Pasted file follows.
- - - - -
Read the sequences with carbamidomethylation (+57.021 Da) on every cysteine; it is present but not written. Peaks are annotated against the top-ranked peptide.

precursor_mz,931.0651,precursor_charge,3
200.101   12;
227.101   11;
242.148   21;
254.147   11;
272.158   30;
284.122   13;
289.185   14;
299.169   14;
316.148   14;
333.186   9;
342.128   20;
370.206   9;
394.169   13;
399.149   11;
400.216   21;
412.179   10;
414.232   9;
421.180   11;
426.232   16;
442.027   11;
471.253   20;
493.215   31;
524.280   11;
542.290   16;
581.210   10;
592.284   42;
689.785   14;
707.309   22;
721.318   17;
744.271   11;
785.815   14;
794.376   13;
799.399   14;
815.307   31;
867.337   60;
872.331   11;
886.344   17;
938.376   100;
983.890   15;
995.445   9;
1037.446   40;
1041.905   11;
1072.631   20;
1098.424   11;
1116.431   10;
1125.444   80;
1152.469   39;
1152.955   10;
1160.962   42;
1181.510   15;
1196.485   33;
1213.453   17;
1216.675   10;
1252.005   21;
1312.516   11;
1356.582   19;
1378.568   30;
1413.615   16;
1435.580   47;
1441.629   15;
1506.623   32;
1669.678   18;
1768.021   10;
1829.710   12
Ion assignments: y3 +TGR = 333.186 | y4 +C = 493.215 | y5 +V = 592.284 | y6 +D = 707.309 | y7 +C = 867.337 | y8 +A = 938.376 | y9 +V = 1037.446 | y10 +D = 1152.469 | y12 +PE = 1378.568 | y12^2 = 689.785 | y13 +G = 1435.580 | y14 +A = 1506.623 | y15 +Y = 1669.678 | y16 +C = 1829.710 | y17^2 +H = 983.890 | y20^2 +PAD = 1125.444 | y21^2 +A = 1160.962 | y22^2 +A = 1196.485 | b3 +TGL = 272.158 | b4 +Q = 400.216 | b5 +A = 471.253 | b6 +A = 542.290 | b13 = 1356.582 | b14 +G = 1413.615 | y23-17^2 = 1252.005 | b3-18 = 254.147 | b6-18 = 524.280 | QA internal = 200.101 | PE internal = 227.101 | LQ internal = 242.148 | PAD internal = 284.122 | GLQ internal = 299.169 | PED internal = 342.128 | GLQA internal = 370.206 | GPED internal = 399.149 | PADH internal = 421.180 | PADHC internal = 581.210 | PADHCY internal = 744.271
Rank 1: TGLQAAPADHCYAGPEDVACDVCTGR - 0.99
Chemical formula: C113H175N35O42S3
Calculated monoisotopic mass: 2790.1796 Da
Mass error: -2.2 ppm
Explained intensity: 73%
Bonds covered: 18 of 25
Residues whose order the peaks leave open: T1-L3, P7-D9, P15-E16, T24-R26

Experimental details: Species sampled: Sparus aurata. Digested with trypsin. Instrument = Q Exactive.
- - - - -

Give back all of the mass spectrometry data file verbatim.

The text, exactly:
Read the sequences with carbamidomethylation (+57.021 Da) on every cysteine; it is present but not written. Peaks are annotated against the top-ranked peptide.

precursor_mz,931.0651,precursor_charge,3
200.101   12;
227.101   11;
242.148   21;
254.147   11;
272.158   30;
284.122   13;
289.185   14;
299.169   14;
316.148   14;
333.186   9;
342.128   20;
370.206   9;
394.169   13;
399.149   11;
400.216   21;
412.179   10;
414.232   9;
421.180   11;
426.232   16;
442.027   11;
471.253   20;
493.215   31;
524.280   11;
542.290   16;
581.210   10;
592.284   42;
689.785   14;
707.309   22;
721.318   17;
744.271   11;
785.815   14;
794.376   13;
799.399   14;
815.307   31;
867.337   60;
872.331   11;
886.344   17;
938.376   100;
983.890   15;
995.445   9;
1037.446   40;
1041.905   11;
1072.631   20;
1098.424   11;
1116.431   10;
1125.444   80;
1152.469   39;
1152.955   10;
1160.962   42;
1181.510   15;
1196.485   33;
1213.453   17;
1216.675   10;
1252.005   21;
1312.516   11;
1356.582   19;
1378.568   30;
1413.615   16;
1435.580   47;
1441.629   15;
1506.623   32;
1669.678   18;
1768.021   10;
1829.710   12
Ion assignments: y3 +TGR = 333.186 | y4 +C = 493.215 | y5 +V = 592.284 | y6 +D = 707.309 | y7 +C = 867.337 | y8 +A = 938.376 | y9 +V = 1037.446 | y10 +D = 1152.469 | y12 +PE = 1378.568 | y12^2 = 689.785 | y13 +G = 1435.580 | y14 +A = 1506.623 | y15 +Y = 1669.678 | y16 +C = 1829.710 | y17^2 +H = 983.890 | y20^2 +PAD = 1125.444 | y21^2 +A = 1160.962 | y22^2 +A = 1196.485 | b3 +TGL = 272.158 | b4 +Q = 400.216 | b5 +A = 471.253 | b6 +A = 542.290 | b13 = 1356.582 | b14 +G = 1413.615 | y23-17^2 = 1252.005 | b3-18 = 254.147 | b6-18 = 524.280 | QA internal = 200.101 | PE internal = 227.101 | LQ internal = 242.148 | PAD internal = 284.122 | GLQ internal = 299.169 | PED internal = 342.128 | GLQA internal = 370.206 | GPED internal = 399.149 | PADH internal = 421.180 | PADHC internal = 581.210 | PADHCY internal = 744.271
Rank 1: TGLQAAPADHCYAGPEDVACDVCTGR - 0.99
Chemical formula: C113H175N35O42S3
Calculated monoisotopic mass: 2790.1796 Da
Mass error: -2.2 ppm
Explained intensity: 73%
Bonds covered: 18 of 25
Residues whose order the peaks leave open: T1-L3, P7-D9, P15-E16, T24-R26

Experimental details: Species sampled: Sparus aurata. Digested with trypsin. Instrument = Q Exactive.